There was an unexpended balance of £1 6s 9d from the 1945 grant and this, together with the two amounts mentioned above, will be required for the payment of research apparatus already ordered. This has arrived in New Zealand but has not yet been delivered. It will include items of a general research nature such as a vacuum distillation apparatus, vacuum drier, shaking machine, etc., required for research purposes. Vouchers will be presented after arrival of the goods and payment of the accounts.
Ten papers have been published in the Journal of the Chemical Society on the work which has been done and reference made to the grants from the Royal Society of New Zealand for which, once again, Dr. Briggs expresses his sincere appreciation to the Society.
Cone, Dr. Greta, who was granted £50 for research on Fungi, reported last year that she had fully expended the grant in the purchase of books and travelling expenses in collecting trips.
On the 1st May she reported that the books are still in use for her research and they are all inscribed with the Royal Society's name. She expresses her gratitude for the use of these books.
Mr. V. J. Cook, who, in March, 1949, was granted £30 for research on Cyperaceae, reported on 30th March, 1950, that expenses to the amount of £13 15s 4d were incurred in visiting mainly the West Coast area of the South Island during December and January. The chief purpose of the trip was to collect various specimens of Cyperaceae and to study a number of them in the field.
Marples, Professor B. J., who has been for some years doing research work on vertebrate palaeontology at Duntroon, reported on the 28th April that, at his request, the Society transferred the balance of a grant of £5 for work on the Little Owl towards the expenses of a projected visit to Green Island. As circumstances have prevented this visit he asks permission to use the £5 on his vertebrate palaeontological research in North Otago. He reports that he has a fossil whale partially excavated near Duntroon, several other specimens located which are worth examination, and there still remains a great deal of territory to be explored.
Moore, Miss L. B. reported on the 19th April that so far she has not expended any portion of her grant for purchasing books, but during the next six months she hopes to expend it in Great Britain on literature or some special investigation.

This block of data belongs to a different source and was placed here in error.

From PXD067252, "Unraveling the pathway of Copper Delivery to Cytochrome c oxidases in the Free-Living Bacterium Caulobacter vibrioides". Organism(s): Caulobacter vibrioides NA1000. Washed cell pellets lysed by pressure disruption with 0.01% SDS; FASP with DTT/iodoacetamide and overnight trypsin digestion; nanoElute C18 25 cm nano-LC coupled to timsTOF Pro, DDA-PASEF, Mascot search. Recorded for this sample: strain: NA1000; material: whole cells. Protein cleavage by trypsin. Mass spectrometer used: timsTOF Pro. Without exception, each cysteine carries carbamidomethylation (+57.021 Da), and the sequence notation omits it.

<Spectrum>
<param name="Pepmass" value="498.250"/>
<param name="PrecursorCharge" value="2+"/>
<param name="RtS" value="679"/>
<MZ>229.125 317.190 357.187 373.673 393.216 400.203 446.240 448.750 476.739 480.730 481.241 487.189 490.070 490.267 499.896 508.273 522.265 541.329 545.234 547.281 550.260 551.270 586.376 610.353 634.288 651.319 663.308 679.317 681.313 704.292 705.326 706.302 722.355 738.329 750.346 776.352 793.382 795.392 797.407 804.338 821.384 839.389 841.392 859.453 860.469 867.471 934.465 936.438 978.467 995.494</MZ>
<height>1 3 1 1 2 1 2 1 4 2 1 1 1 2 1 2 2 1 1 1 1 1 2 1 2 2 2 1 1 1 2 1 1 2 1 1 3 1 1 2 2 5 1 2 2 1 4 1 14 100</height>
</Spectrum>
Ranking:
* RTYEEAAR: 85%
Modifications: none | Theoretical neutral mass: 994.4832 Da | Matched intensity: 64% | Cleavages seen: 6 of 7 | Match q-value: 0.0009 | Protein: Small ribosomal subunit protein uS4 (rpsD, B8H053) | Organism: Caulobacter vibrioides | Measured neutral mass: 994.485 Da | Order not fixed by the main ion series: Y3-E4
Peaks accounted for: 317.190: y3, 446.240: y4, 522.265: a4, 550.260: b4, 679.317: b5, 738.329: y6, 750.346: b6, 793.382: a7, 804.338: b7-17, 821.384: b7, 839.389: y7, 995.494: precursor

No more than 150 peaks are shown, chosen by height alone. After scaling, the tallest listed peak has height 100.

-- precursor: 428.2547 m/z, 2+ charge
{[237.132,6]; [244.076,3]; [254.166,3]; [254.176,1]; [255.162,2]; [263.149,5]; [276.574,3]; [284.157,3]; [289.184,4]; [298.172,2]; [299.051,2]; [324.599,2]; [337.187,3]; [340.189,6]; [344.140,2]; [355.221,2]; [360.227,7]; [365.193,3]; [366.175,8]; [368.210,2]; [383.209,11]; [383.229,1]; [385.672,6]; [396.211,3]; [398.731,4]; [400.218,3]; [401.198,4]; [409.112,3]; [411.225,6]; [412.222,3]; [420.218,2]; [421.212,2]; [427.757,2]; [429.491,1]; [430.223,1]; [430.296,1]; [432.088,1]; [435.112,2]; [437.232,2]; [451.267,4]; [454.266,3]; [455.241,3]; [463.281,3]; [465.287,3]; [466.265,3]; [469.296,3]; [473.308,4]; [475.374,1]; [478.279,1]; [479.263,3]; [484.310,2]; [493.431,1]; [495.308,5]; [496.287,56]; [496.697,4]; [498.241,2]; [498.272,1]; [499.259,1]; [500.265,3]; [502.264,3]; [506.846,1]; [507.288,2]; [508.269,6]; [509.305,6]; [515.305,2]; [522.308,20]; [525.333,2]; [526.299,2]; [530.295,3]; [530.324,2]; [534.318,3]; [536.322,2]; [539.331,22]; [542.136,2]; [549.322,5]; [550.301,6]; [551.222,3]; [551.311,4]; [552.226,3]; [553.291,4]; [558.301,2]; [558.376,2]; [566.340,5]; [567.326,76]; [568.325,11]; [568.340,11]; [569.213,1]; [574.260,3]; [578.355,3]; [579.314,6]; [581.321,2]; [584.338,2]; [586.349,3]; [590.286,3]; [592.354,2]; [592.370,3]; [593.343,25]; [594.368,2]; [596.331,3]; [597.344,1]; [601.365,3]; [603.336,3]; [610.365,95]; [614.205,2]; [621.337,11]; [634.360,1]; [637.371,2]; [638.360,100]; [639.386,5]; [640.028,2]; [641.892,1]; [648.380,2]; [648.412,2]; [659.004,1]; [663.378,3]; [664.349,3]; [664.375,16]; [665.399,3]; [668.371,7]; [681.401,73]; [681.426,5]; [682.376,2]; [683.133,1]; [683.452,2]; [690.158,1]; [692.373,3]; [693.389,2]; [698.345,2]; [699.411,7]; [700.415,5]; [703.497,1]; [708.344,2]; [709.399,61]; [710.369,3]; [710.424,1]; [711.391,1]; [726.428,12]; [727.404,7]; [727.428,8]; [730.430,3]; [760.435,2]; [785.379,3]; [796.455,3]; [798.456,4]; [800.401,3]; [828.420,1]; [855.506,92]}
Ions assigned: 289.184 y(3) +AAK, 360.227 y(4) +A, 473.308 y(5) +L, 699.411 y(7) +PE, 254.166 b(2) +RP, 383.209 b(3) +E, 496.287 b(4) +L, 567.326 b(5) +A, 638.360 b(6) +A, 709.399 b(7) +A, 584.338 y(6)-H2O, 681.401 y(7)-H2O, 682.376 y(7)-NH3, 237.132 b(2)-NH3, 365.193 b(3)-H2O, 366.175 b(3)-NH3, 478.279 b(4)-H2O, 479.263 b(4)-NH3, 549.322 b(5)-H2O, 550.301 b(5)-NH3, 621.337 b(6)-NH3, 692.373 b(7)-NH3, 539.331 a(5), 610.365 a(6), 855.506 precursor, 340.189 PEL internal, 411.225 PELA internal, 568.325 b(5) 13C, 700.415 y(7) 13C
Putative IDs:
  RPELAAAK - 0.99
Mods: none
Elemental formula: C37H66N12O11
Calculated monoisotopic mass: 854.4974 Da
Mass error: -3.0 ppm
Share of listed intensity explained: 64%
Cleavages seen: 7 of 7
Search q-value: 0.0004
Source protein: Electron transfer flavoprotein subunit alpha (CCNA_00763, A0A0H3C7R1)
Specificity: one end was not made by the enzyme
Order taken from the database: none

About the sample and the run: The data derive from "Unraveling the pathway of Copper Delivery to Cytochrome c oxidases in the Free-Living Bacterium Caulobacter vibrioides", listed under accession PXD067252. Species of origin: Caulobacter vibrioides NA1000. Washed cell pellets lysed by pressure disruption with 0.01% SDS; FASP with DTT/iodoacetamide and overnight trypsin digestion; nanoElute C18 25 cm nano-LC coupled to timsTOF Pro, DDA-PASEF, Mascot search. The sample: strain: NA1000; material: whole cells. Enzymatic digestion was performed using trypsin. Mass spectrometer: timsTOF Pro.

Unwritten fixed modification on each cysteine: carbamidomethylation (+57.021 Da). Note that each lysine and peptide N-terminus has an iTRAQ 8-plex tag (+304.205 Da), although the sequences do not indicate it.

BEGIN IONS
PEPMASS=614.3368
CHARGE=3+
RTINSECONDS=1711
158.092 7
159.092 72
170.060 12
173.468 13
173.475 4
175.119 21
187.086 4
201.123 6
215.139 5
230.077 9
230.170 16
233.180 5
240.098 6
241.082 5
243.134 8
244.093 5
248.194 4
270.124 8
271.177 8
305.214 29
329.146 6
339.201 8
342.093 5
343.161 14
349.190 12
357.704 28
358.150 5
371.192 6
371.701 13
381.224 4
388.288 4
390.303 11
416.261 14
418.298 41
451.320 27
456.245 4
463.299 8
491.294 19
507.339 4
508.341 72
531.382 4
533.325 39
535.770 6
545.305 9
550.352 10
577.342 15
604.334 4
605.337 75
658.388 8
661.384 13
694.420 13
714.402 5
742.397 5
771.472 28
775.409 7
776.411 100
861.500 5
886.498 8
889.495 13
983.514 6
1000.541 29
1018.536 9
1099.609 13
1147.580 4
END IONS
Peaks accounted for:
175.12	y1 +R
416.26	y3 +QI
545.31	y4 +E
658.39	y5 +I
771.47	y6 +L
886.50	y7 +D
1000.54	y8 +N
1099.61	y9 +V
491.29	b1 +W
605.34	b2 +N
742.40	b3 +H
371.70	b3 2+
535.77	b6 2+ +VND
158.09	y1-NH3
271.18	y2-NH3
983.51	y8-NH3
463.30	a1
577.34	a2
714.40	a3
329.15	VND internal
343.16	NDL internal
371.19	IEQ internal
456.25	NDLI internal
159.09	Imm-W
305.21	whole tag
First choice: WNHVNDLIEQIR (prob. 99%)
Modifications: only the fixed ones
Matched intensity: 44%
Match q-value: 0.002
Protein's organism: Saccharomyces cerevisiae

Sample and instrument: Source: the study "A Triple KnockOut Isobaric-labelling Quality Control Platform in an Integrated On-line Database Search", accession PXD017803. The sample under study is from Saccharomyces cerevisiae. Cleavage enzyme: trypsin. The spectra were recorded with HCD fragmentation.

McQueen, D. R., was, on 15th September, granted £15 for research on the regeneration after fires of the Nothofagus forests of the Southern Tararuas,
On the 12th July he reported that work has been continued on the burnt-off forests in the cold temperate belt of the Southern Tararuas and the ? Ridge, and a fortnight was spent on Mt. Reeves in January.
The money has been expended in transport by rail, bus, and the use of a pack-horse.
Richdale, L. E. In June Mr. Richdale asked for and was granted a transfer of his grant of £30 for research in the Solander Islands to albatross and penguin research on the Otago Peninsula. He reported on the 21st April that the grant has enabled him to continue the research work on the Otago Peninsula that has been under way for 14 years. He had incurred expenditure of £17 14s 6d in travelling and for ringing material.
To Punga, M. T., who, in 1946, was granted £30 for work in connection with geololgical aspects of palaeo-botany and petrography, reported on the 25th April that owing to ill-health, he had been unable to undertake any research work during the past year. He hoped, however, to continue the work in the near future.
Van't Woudt, B. D., who, in November, 1948, was granted £42 for research on exotic conifer plantations at Kaingaroa, reported on the 12th April by way of an interim report of over 20 pages covering headings as follows:
Natural Vegetation on the Plains
The position of Pinus Radiata.
He proposes, with the aid of a University Research Fund Fellowship, to continue the research for his Ph.D.
The reports of the research grantees and Hutton research grantees were adopted.
Tongariro National Park Board
Report of Royal Society's Representative.
The Board has had two meetings during the year at which a great deal of routine business has been done. It must be remembered that the Park has a perimeter of some 65 miles. There is practically no recognizable boundary throughout this distance, and two-thirds of it traverses open grass country. In countless places it is traversed by streams which afford ideal camping sites and no permission has to be obtained to camp on the Park. There is only one official to control this Park which is a natural playground for the whole of the North Island. It is readily accessible on all sides, for a main highway runs close to its boundary.
The Council of the Royal Society must, therefore, understand that no definite patrolling or caretaking is in any way possible for the Board. It can only be stated in general terms that efforts are made to prevent further encroachment of exotic plants with considerable success. Most of the country is too elevated to allow of the free growth of the broom. A good deal of what there is has been grubbed up during the year. The heather on the lower levels of the Park on the northern sides still grows in quantity, but close observation makes one think that the high robust Danthonia and even Poa is, to a considerable extent, saving and even restoring the natural appearance of the Park's surface. Some eleven mountain and out-of-door clubs have applied for permission to erect huts and, after consultation with the federated mountain clubs, permission has been granted to some nine of these, subject to report from the warden, Mr. Shout. In general, the Board is satisfied with the conduct of the members of these clubs though it is hard to exact quite satisfactory results. On the North side there is a good road for motor vehicles to the region of the club houses. One result of this is that motor cars with tourists take a multitude of beer bottles of which many